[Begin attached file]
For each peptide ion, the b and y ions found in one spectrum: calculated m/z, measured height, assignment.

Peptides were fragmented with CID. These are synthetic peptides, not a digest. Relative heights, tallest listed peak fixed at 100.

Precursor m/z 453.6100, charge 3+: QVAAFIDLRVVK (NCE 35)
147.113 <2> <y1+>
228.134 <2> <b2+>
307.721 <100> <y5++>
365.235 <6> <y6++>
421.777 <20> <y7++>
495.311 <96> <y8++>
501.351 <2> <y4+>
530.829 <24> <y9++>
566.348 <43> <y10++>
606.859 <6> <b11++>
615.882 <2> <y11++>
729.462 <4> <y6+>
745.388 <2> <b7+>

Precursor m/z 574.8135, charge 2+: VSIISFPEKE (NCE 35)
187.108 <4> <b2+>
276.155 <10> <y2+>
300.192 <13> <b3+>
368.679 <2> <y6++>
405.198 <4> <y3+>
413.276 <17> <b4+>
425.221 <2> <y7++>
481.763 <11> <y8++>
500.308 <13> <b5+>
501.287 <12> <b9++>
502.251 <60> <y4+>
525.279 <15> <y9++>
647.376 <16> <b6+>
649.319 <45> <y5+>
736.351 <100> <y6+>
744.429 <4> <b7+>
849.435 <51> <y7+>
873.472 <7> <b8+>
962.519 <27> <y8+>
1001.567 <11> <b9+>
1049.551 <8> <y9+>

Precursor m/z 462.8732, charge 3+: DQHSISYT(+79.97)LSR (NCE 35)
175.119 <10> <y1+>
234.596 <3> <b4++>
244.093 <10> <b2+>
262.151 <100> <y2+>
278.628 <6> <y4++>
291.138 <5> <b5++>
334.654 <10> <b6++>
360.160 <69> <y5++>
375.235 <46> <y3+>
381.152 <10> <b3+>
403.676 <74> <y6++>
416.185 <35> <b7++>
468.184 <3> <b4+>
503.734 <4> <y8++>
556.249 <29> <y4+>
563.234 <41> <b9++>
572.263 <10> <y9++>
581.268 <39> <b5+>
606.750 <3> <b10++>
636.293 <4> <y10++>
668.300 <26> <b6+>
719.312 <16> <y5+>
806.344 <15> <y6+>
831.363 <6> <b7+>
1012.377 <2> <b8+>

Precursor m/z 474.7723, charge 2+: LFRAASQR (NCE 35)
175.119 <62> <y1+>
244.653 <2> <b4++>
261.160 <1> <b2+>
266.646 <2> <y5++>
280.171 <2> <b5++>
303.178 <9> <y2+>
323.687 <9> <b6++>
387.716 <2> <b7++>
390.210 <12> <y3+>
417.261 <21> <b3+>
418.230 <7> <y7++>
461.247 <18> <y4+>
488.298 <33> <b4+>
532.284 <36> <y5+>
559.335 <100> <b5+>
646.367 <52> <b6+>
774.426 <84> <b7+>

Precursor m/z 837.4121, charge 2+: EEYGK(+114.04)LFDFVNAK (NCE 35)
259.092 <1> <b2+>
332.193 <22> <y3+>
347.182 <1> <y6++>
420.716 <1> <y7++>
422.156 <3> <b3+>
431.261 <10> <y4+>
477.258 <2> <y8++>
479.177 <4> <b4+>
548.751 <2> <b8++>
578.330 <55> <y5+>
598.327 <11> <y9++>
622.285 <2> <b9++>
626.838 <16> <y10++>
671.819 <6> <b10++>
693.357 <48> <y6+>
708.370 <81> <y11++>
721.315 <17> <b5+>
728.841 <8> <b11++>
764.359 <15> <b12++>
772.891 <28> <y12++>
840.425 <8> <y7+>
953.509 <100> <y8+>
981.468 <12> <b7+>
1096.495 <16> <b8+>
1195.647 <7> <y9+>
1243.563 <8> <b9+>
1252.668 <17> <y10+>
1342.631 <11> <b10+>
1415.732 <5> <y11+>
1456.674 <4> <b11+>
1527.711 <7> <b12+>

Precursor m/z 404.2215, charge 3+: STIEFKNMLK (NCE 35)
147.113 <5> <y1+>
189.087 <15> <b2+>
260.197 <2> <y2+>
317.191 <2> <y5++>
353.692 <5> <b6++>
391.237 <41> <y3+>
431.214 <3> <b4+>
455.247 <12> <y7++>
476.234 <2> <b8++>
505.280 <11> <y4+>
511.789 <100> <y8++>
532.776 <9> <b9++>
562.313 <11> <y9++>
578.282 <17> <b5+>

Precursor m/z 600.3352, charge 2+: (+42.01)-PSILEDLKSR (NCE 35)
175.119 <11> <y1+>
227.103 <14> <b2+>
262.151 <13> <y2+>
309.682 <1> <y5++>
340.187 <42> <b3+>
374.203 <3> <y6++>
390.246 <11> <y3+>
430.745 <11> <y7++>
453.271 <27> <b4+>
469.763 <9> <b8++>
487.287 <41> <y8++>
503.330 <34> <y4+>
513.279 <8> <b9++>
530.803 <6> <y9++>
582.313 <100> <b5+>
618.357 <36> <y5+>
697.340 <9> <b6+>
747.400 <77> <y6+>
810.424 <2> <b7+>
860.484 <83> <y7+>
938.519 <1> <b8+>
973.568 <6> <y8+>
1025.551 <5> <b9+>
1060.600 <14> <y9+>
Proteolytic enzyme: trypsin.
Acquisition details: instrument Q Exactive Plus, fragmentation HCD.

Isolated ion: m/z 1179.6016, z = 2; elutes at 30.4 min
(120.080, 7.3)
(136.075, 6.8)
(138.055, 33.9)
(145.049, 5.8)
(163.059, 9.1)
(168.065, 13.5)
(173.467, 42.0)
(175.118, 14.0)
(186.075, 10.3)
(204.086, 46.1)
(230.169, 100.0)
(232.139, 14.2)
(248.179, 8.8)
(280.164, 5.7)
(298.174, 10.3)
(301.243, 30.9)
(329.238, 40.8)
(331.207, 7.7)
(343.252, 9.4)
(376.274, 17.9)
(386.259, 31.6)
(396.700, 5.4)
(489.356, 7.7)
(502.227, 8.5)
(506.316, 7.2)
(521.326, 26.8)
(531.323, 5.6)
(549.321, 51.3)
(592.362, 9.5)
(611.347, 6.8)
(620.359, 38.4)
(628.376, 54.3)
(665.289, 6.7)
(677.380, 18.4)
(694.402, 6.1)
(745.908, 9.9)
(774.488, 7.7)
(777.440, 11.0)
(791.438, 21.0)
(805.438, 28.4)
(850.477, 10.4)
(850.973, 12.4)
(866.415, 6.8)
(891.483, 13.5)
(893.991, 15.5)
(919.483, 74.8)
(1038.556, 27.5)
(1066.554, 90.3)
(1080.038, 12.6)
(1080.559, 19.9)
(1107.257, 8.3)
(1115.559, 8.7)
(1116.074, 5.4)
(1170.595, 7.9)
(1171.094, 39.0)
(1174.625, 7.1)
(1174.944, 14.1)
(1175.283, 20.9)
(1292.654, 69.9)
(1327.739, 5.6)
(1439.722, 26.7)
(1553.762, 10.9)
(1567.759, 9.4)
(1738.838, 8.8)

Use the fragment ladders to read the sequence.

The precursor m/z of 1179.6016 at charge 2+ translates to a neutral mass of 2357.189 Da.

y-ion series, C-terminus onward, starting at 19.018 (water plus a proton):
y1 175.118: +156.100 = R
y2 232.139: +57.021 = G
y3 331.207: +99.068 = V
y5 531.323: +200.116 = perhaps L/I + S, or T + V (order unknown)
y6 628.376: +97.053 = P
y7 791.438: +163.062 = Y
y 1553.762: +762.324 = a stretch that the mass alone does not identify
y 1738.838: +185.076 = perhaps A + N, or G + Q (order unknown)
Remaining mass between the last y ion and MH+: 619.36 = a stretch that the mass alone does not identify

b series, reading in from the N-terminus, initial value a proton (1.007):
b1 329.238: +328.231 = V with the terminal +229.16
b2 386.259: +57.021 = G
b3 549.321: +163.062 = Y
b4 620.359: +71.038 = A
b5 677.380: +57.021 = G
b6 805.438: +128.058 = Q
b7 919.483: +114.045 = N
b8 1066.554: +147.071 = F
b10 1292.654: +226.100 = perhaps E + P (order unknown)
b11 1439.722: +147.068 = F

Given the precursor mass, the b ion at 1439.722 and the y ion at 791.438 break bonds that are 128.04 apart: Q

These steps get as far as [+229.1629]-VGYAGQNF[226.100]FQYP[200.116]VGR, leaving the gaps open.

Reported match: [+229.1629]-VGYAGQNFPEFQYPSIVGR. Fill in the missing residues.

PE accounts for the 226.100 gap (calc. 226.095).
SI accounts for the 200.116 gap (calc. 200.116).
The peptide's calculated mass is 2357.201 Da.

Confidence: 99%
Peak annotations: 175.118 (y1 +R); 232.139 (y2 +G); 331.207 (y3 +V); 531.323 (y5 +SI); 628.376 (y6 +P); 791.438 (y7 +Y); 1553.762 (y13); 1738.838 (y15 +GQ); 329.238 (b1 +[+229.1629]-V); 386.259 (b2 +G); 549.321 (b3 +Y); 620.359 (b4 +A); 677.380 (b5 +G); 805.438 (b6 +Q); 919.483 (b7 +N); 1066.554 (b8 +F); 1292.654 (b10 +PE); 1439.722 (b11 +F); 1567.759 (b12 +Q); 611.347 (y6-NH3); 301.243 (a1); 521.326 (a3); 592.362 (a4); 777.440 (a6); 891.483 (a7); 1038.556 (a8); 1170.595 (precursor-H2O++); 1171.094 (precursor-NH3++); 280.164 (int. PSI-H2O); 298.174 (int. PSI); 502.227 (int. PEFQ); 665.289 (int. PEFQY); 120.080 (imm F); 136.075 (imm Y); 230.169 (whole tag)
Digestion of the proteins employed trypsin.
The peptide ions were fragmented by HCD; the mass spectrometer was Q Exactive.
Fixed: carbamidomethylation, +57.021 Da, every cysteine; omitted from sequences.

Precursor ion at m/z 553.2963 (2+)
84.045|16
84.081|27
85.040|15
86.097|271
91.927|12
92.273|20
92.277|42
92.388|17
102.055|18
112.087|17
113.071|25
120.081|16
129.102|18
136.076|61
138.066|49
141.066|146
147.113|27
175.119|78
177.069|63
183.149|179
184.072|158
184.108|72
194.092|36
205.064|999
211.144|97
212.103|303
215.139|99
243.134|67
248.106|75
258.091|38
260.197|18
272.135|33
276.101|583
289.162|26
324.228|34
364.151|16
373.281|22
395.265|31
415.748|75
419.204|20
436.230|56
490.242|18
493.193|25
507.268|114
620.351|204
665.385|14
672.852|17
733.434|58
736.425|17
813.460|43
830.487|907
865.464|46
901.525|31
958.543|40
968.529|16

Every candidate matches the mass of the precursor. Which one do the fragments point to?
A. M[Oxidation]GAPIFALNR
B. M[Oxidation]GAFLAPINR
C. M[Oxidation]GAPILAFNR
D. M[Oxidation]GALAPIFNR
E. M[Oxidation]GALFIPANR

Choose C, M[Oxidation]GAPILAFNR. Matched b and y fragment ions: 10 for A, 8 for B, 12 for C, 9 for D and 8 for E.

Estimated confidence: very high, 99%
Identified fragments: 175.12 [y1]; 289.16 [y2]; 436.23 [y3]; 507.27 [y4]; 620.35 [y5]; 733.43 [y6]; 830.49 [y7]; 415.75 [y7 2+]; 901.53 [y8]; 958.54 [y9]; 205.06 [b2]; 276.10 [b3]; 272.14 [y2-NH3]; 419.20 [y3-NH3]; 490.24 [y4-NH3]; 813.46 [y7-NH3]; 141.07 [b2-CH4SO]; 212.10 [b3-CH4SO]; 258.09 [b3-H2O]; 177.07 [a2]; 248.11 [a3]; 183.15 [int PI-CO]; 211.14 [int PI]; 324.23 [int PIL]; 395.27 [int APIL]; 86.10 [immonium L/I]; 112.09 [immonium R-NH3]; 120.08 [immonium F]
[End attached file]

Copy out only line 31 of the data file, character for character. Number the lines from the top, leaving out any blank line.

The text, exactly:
649.319 <45> <y5+>